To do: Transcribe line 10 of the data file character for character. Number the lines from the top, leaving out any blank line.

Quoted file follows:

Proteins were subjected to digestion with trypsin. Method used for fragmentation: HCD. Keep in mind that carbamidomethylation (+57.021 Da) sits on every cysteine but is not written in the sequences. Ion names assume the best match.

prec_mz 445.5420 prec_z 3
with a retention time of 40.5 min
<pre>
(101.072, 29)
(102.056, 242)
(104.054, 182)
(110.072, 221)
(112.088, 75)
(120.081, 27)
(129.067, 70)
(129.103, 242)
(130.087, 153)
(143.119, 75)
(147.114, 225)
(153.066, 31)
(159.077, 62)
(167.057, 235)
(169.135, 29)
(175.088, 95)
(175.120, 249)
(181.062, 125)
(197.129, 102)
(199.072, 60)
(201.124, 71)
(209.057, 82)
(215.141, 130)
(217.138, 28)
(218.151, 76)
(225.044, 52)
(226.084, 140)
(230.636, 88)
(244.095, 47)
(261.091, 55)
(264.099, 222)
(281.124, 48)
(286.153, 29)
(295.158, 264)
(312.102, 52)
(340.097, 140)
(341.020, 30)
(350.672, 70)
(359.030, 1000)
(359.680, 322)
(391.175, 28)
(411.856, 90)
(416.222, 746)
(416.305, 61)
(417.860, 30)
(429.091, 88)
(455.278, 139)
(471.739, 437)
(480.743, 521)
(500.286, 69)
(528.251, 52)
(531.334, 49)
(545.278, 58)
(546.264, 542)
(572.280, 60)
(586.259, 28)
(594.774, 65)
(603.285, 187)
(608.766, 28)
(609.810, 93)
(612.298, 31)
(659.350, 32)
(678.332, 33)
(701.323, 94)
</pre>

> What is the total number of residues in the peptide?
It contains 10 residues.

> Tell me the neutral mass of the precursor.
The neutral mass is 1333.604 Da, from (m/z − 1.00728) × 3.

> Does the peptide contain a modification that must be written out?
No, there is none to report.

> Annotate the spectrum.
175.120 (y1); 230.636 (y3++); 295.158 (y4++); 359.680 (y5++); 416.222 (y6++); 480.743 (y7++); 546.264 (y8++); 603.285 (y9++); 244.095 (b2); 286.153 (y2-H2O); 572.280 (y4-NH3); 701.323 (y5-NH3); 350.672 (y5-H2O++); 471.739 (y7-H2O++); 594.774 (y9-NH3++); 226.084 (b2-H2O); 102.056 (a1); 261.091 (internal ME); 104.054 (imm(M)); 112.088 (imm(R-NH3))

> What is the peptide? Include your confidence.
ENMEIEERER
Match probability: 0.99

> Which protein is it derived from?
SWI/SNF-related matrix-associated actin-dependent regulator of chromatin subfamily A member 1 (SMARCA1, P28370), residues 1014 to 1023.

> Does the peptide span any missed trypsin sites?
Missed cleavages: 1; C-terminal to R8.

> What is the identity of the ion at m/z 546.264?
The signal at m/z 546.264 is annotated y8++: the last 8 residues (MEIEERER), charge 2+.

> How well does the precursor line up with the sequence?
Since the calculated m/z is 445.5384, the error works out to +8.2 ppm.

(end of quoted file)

(120.081, 27)